Excursion from Cuzco to Puno

Peru_llamas By Miki S., guest blogger, Cusco SALUD participant and AmeriSpan Delegate Scholar.

This weekend was a vacation trip to Puno!  At least in my mind it was, Puno is about a seven hour bus ride from the town of Cuzco and is a gateway to the beautiful Lake Titicaca.  Lake Titicaca is the highest navigable piece of water but has also been the source of some tensions because it borders Peru and Boliva.  The ownership of the lake seems to have been solved, although each side likes to claim they own more of the island. 

Island made_OLD The first place we visited were the Floating Islands of Uros, these are literally floating islands constructed out of reeds.  The origin of these people who inhibit these man-made islands seems to be from the Andes.  It is said that these inhabitants ran away to the lake to hide from the Incas.  Each of these reed islands have elected a leader, and one greeted us upon arrival and did a miniature demonstration of their procedure.  First they harvest the roots of the reeds for a base and then layer the upper part of the reeds on top.

On top of all of this, their houses and boats are made out of reeds.  Most of their boats look like the typical boat but they have created another fancier boat (with the head of pumas) for tourists to enjoy.  For a small price you can have a go around the lake to be transported to another island. 

The second island we visited was the Amantani Island.  Our guide explained to us that Amantani comes from the word “amante” or lovers for when the Spaniards arrived, the island was only populated by virgin women.  However, our boat was greeted by our surrogate mothers for the night and they welcomed us into their homes.  We were all quite shocked by the simplicity of their lives; there was no running water and electricity, they ate their meals sitting on benches (only having tables for the convenience of the tourists), and their kitchen compromised of a simple fire and pot.  Even the type of food they eat are limited to their monthly or bimonthly visits to the mainland and what they can farm on this land (mainly potatoes) and their animals.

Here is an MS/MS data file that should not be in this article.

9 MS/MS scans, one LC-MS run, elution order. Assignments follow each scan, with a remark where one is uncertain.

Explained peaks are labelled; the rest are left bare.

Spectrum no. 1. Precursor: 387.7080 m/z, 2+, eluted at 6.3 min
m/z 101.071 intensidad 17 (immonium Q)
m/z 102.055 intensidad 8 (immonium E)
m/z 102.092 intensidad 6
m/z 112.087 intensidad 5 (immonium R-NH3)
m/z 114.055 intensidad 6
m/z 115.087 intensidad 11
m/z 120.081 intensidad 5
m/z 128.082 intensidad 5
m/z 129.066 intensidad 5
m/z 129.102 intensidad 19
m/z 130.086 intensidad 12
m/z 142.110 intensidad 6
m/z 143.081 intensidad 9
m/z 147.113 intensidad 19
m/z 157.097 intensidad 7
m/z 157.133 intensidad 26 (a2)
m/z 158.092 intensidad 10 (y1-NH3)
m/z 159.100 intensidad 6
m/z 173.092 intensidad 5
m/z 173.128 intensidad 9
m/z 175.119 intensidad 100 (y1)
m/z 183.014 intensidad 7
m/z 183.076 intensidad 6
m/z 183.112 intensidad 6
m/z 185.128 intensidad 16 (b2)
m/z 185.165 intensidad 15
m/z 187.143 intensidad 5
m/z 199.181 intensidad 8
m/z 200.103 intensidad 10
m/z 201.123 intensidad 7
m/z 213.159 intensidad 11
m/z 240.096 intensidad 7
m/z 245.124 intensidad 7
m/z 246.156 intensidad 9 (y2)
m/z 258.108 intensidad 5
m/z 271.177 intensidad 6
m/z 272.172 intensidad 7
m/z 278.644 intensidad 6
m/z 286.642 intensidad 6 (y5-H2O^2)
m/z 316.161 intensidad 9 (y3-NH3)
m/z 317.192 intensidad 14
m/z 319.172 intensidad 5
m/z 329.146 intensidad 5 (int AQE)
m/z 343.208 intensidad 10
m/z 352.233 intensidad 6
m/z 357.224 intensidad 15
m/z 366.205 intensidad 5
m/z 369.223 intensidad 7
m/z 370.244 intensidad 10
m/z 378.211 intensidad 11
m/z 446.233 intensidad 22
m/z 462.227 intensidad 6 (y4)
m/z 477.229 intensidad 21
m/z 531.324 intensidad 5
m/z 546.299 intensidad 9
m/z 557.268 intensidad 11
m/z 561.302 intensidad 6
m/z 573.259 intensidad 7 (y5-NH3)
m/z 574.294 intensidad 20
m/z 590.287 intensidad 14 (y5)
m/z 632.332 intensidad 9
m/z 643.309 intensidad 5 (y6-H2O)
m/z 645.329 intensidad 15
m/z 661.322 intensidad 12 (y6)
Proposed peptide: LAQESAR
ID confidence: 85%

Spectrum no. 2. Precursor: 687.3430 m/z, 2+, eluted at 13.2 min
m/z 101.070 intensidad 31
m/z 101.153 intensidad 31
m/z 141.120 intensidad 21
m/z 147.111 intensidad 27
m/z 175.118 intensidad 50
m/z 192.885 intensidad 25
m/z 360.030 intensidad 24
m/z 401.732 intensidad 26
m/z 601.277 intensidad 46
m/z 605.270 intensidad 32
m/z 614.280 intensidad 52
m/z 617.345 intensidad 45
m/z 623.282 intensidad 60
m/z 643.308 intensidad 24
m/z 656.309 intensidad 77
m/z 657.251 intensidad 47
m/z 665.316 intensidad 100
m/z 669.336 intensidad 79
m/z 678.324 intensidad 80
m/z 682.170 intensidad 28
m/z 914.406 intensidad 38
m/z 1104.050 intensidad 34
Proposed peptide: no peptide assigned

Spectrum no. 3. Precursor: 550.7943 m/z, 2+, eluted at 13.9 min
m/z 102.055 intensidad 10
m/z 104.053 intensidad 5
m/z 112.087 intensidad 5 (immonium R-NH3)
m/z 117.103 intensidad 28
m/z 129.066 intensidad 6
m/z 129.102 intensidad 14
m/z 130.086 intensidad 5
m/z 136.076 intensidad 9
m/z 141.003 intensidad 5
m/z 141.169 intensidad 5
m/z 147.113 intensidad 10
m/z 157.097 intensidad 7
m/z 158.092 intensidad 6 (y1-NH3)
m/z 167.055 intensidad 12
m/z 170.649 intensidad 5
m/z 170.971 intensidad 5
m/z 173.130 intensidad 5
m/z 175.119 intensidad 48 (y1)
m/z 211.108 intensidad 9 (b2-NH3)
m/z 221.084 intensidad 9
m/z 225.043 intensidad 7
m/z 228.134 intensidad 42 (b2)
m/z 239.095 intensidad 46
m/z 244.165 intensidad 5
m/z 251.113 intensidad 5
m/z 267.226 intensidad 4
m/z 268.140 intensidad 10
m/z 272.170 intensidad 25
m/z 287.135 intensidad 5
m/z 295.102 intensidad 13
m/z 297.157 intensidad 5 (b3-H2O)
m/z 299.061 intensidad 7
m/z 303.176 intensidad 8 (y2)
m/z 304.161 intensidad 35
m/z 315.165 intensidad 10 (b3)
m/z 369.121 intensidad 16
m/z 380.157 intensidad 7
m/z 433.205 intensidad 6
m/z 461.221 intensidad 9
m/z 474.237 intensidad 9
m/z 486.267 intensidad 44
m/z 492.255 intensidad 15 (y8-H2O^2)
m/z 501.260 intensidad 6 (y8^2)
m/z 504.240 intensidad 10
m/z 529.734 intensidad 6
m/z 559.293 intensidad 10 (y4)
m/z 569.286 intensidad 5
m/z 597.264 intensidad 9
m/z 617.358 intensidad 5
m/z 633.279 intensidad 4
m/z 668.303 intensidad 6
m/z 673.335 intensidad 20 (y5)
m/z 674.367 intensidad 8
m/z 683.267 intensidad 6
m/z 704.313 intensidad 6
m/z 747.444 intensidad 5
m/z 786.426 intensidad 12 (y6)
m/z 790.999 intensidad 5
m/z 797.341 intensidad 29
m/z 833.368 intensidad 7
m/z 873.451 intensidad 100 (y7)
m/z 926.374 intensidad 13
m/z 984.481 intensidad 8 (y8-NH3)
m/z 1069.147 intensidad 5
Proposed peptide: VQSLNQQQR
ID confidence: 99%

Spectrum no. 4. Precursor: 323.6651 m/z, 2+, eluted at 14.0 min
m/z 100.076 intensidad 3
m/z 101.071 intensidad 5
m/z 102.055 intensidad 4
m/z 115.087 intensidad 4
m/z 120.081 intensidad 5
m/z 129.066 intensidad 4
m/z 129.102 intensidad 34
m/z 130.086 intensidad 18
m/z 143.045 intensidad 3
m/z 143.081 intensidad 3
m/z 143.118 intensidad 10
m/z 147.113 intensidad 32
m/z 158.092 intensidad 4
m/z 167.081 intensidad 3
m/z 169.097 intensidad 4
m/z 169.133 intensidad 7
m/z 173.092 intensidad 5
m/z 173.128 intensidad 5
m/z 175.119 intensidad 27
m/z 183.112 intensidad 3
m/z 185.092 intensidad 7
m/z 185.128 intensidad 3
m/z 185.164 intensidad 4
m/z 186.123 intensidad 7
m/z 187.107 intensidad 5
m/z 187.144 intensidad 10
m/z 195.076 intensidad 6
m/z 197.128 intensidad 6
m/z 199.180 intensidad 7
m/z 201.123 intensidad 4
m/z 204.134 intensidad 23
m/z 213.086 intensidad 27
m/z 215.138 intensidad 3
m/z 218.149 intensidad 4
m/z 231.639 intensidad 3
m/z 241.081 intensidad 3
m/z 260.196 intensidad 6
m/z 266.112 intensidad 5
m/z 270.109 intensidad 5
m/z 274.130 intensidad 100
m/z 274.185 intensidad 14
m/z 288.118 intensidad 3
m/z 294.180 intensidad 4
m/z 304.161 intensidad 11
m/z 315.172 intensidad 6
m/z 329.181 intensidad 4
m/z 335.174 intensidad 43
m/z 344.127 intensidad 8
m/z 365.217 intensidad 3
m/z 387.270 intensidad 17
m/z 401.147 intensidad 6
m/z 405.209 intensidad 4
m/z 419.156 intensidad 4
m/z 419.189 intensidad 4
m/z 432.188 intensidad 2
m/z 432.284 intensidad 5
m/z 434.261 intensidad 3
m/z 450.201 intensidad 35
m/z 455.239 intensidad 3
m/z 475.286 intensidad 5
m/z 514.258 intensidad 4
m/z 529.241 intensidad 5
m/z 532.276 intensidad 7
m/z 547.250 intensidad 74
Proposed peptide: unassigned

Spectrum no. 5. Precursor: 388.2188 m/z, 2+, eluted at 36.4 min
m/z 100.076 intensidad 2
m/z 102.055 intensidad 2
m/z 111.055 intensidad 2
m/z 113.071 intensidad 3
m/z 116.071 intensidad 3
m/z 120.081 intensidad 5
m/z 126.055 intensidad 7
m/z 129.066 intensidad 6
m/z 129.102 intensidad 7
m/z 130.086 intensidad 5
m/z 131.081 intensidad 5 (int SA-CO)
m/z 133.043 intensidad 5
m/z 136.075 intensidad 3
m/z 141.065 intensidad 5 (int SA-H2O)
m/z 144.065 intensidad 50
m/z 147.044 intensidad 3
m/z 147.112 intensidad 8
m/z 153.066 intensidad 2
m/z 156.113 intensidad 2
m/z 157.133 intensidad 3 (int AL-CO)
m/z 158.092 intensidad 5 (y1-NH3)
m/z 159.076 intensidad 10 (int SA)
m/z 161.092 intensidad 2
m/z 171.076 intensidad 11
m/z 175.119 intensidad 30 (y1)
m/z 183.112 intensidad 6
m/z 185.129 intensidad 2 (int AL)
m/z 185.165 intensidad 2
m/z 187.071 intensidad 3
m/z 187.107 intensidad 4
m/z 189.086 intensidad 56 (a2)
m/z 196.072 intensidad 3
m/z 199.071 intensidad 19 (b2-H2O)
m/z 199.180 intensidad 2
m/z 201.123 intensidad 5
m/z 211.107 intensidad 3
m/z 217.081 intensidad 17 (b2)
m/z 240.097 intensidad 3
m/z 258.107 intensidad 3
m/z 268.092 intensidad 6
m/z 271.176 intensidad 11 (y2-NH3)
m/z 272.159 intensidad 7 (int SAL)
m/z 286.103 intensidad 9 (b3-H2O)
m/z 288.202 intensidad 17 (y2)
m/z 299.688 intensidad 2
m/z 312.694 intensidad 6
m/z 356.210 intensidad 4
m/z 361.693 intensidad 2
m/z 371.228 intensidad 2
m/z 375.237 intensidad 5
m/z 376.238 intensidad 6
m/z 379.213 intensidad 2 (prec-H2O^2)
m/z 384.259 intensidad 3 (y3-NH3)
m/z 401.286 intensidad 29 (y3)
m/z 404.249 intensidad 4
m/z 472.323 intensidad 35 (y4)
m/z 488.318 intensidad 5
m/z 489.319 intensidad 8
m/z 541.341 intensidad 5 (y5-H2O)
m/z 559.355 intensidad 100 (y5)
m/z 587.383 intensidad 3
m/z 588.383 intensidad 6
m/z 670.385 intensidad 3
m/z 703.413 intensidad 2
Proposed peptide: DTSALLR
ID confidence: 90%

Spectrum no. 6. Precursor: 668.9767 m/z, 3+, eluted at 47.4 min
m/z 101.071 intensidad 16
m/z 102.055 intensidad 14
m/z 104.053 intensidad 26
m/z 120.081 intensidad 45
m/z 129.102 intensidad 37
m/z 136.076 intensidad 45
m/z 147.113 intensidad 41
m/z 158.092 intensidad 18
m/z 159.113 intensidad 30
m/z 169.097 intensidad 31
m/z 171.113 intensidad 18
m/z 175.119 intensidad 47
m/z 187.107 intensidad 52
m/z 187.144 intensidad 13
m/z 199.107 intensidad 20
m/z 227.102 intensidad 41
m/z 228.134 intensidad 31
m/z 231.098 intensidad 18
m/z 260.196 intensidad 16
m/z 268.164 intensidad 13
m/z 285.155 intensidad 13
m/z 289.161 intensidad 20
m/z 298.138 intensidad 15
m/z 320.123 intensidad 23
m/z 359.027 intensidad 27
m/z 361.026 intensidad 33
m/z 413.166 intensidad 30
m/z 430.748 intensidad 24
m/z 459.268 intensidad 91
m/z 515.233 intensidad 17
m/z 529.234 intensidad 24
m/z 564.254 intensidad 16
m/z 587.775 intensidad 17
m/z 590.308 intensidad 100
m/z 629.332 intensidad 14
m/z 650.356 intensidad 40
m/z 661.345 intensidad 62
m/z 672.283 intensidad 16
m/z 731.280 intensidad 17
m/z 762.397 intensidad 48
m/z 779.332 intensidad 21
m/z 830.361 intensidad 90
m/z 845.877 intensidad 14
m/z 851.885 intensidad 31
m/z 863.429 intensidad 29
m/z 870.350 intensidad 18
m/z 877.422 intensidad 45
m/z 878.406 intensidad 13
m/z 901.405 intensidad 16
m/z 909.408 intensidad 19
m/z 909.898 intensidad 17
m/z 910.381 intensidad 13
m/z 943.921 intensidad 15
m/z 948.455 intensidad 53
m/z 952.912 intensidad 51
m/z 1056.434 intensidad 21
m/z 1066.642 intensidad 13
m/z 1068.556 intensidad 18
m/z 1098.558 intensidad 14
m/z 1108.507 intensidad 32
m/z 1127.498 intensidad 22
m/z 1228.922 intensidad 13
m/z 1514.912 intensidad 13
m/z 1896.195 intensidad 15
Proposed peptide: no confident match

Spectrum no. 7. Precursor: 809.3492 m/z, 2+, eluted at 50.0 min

The island's natural beauty makes up for the simplicity the people live with.  A portion of our tour took  a  hike up to the highest point of the island, Pachamama.  The hike up was a steep one and easily put me out of breath, but with each step we saw more and more of the island.  Usually, the townspeople make this pilgrimage once a year where they hold a festival.  Shamans enter a blocked off building and the people walk around this sacred site three times before making a wish (usually a good harvest).  However, we only walked around the site once before settling down to watch the sun set.

That night we also ended up seeing the Milky Way.  It was one of the most gorgeous sights I have ever seen, whoever knew that the sky could hold that many stars. 

The next day we went to Isla Taquile and hiked up for about an hour to the main square.  Although there was a slight incline to this hike it was easily redeemed by admiring the local scenery.  From there we went up to a small restaurant with an amazing view of the backside view and ate delicious trout.  Then, full of food and scenery we headed back to the boat for a three hour boat ride back to Puno.  A perfect way to lose yourself in the nature for a weekend; I couldn't have imagined anything more pristine. 

Click for more information on AmeriSpan's SALUD Program in Cusco, Peru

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Read all of Miko's blogs from Cusco, Peru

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